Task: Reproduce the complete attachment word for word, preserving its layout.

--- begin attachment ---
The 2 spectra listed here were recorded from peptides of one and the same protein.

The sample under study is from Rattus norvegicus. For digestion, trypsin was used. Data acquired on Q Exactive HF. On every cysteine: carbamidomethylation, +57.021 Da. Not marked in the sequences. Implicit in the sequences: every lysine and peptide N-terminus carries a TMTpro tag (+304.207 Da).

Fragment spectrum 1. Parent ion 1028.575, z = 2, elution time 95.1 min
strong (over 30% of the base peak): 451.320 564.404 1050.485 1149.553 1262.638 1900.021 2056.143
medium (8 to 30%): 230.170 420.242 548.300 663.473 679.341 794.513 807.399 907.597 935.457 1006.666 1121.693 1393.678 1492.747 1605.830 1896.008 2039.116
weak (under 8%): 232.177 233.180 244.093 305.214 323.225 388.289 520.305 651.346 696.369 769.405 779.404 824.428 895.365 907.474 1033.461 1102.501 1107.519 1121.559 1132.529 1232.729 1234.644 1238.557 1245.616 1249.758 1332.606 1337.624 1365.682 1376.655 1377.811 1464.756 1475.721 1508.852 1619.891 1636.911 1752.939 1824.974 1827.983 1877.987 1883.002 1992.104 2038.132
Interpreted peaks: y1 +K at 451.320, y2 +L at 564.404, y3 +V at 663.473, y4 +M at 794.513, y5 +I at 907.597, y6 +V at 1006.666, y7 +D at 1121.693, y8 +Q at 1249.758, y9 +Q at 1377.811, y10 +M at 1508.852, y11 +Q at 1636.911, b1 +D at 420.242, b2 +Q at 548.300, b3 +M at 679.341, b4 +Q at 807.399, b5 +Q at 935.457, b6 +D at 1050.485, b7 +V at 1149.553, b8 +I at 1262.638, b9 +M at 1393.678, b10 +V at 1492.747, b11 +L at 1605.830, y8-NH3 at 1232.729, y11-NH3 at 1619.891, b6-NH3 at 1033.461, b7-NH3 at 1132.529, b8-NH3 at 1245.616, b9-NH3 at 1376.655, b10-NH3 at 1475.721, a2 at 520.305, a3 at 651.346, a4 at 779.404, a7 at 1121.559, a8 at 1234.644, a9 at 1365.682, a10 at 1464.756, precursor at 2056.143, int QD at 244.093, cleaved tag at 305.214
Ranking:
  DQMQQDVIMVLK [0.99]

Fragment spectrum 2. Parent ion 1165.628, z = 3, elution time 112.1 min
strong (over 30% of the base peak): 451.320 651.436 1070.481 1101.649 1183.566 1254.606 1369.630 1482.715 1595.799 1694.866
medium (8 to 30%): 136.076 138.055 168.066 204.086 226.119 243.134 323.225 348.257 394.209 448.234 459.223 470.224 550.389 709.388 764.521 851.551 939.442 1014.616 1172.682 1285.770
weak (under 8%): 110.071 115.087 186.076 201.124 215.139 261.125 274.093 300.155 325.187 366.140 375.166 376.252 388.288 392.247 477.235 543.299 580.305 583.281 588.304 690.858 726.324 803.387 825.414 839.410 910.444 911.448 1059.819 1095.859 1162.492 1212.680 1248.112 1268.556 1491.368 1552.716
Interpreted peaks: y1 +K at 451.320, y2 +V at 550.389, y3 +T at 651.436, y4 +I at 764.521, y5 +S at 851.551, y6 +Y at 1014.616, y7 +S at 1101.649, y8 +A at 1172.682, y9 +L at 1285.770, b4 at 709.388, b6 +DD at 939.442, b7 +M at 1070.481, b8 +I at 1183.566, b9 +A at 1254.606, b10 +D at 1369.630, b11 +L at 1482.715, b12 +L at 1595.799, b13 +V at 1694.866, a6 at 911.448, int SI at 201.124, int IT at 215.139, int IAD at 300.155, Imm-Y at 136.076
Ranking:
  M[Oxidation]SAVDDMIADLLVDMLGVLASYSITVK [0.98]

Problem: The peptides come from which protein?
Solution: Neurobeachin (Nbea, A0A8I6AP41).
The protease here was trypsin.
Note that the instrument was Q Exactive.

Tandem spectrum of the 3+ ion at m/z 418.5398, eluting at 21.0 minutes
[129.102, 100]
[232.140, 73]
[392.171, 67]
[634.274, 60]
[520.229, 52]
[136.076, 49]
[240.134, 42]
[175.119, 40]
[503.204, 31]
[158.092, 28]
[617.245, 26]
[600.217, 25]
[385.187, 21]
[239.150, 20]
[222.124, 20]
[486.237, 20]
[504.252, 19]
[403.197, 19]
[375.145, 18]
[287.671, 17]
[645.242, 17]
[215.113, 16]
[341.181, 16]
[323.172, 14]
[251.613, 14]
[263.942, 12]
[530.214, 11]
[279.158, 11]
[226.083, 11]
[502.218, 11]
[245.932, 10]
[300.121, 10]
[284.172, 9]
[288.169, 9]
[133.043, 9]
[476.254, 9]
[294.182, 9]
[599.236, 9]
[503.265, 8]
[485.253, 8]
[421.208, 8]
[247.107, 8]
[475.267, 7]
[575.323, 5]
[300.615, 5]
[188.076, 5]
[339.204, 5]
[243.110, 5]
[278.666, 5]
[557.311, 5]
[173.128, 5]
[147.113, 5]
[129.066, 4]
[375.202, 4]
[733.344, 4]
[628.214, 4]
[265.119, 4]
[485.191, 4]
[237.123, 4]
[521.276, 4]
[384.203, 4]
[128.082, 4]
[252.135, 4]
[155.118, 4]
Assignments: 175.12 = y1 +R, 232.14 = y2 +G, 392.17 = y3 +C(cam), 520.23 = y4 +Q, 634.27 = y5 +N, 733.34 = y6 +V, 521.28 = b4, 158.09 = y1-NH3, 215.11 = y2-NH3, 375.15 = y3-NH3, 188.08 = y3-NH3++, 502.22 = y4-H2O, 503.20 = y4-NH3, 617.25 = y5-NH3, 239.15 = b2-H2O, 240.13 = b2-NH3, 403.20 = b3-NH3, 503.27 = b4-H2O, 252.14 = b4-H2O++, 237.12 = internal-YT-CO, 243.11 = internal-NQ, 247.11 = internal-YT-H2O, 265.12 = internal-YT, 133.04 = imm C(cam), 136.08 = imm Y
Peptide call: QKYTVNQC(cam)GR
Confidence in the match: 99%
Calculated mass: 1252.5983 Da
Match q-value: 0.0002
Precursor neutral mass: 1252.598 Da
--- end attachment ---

The 2 spectra listed here were recorded from peptides of one and the same protein.

The sample under study is from Rattus norvegicus. For digestion, trypsin was used. Data acquired on Q Exactive HF. On every cysteine: carbamidomethylation, +57.021 Da. Not marked in the sequences. Implicit in the sequences: every lysine and peptide N-terminus carries a TMTpro tag (+304.207 Da).

Fragment spectrum 1. Parent ion 1028.575, z = 2, elution time 95.1 min
strong (over 30% of the base peak): 451.320 564.404 1050.485 1149.553 1262.638 1900.021 2056.143
medium (8 to 30%): 230.170 420.242 548.300 663.473 679.341 794.513 807.399 907.597 935.457 1006.666 1121.693 1393.678 1492.747 1605.830 1896.008 2039.116
weak (under 8%): 232.177 233.180 244.093 305.214 323.225 388.289 520.305 651.346 696.369 769.405 779.404 824.428 895.365 907.474 1033.461 1102.501 1107.519 1121.559 1132.529 1232.729 1234.644 1238.557 1245.616 1249.758 1332.606 1337.624 1365.682 1376.655 1377.811 1464.756 1475.721 1508.852 1619.891 1636.911 1752.939 1824.974 1827.983 1877.987 1883.002 1992.104 2038.132
Interpreted peaks: y1 +K at 451.320, y2 +L at 564.404, y3 +V at 663.473, y4 +M at 794.513, y5 +I at 907.597, y6 +V at 1006.666, y7 +D at 1121.693, y8 +Q at 1249.758, y9 +Q at 1377.811, y10 +M at 1508.852, y11 +Q at 1636.911, b1 +D at 420.242, b2 +Q at 548.300, b3 +M at 679.341, b4 +Q at 807.399, b5 +Q at 935.457, b6 +D at 1050.485, b7 +V at 1149.553, b8 +I at 1262.638, b9 +M at 1393.678, b10 +V at 1492.747, b11 +L at 1605.830, y8-NH3 at 1232.729, y11-NH3 at 1619.891, b6-NH3 at 1033.461, b7-NH3 at 1132.529, b8-NH3 at 1245.616, b9-NH3 at 1376.655, b10-NH3 at 1475.721, a2 at 520.305, a3 at 651.346, a4 at 779.404, a7 at 1121.559, a8 at 1234.644, a9 at 1365.682, a10 at 1464.756, precursor at 2056.143, int QD at 244.093, cleaved tag at 305.214
Ranking:
  DQMQQDVIMVLK [0.99]

Fragment spectrum 2. Parent ion 1165.628, z = 3, elution time 112.1 min
strong (over 30% of the base peak): 451.320 651.436 1070.481 1101.649 1183.566 1254.606 1369.630 1482.715 1595.799 1694.866
medium (8 to 30%): 136.076 138.055 168.066 204.086 226.119 243.134 323.225 348.257 394.209 448.234 459.223 470.224 550.389 709.388 764.521 851.551 939.442 1014.616 1172.682 1285.770
weak (under 8%): 110.071 115.087 186.076 201.124 215.139 261.125 274.093 300.155 325.187 366.140 375.166 376.252 388.288 392.247 477.235 543.299 580.305 583.281 588.304 690.858 726.324 803.387 825.414 839.410 910.444 911.448 1059.819 1095.859 1162.492 1212.680 1248.112 1268.556 1491.368 1552.716
Interpreted peaks: y1 +K at 451.320, y2 +V at 550.389, y3 +T at 651.436, y4 +I at 764.521, y5 +S at 851.551, y6 +Y at 1014.616, y7 +S at 1101.649, y8 +A at 1172.682, y9 +L at 1285.770, b4 at 709.388, b6 +DD at 939.442, b7 +M at 1070.481, b8 +I at 1183.566, b9 +A at 1254.606, b10 +D at 1369.630, b11 +L at 1482.715, b12 +L at 1595.799, b13 +V at 1694.866, a6 at 911.448, int SI at 201.124, int IT at 215.139, int IAD at 300.155, Imm-Y at 136.076
Ranking:
  M[Oxidation]SAVDDMIADLLVDMLGVLASYSITVK [0.98]

Problem: The peptides come from which protein?
Solution: Neurobeachin (Nbea, A0A8I6AP41).
The protease here was trypsin.
Note that the instrument was Q Exactive.

Tandem spectrum of the 3+ ion at m/z 418.5398, eluting at 21.0 minutes
[129.102, 100]
[232.140, 73]
[392.171, 67]
[634.274, 60]
[520.229, 52]
[136.076, 49]
[240.134, 42]
[175.119, 40]
[503.204, 31]
[158.092, 28]
[617.245, 26]
[600.217, 25]
[385.187, 21]
[239.150, 20]
[222.124, 20]
[486.237, 20]
[504.252, 19]
[403.197, 19]
[375.145, 18]
[287.671, 17]
[645.242, 17]
[215.113, 16]
[341.181, 16]
[323.172, 14]
[251.613, 14]
[263.942, 12]
[530.214, 11]
[279.158, 11]
[226.083, 11]
[502.218, 11]
[245.932, 10]
[300.121, 10]
[284.172, 9]
[288.169, 9]
[133.043, 9]
[476.254, 9]
[294.182, 9]
[599.236, 9]
[503.265, 8]
[485.253, 8]
[421.208, 8]
[247.107, 8]
[475.267, 7]
[575.323, 5]
[300.615, 5]
[188.076, 5]
[339.204, 5]
[243.110, 5]
[278.666, 5]
[557.311, 5]
[173.128, 5]
[147.113, 5]
[129.066, 4]
[375.202, 4]
[733.344, 4]
[628.214, 4]
[265.119, 4]
[485.191, 4]
[237.123, 4]
[521.276, 4]
[384.203, 4]
[128.082, 4]
[252.135, 4]
[155.118, 4]
Assignments: 175.12 = y1 +R, 232.14 = y2 +G, 392.17 = y3 +C(cam), 520.23 = y4 +Q, 634.27 = y5 +N, 733.34 = y6 +V, 521.28 = b4, 158.09 = y1-NH3, 215.11 = y2-NH3, 375.15 = y3-NH3, 188.08 = y3-NH3++, 502.22 = y4-H2O, 503.20 = y4-NH3, 617.25 = y5-NH3, 239.15 = b2-H2O, 240.13 = b2-NH3, 403.20 = b3-NH3, 503.27 = b4-H2O, 252.14 = b4-H2O++, 237.12 = internal-YT-CO, 243.11 = internal-NQ, 247.11 = internal-YT-H2O, 265.12 = internal-YT, 133.04 = imm C(cam), 136.08 = imm Y
Peptide call: QKYTVNQC(cam)GR
Confidence in the match: 99%
Calculated mass: 1252.5983 Da
Match q-value: 0.0002
Precursor neutral mass: 1252.598 Da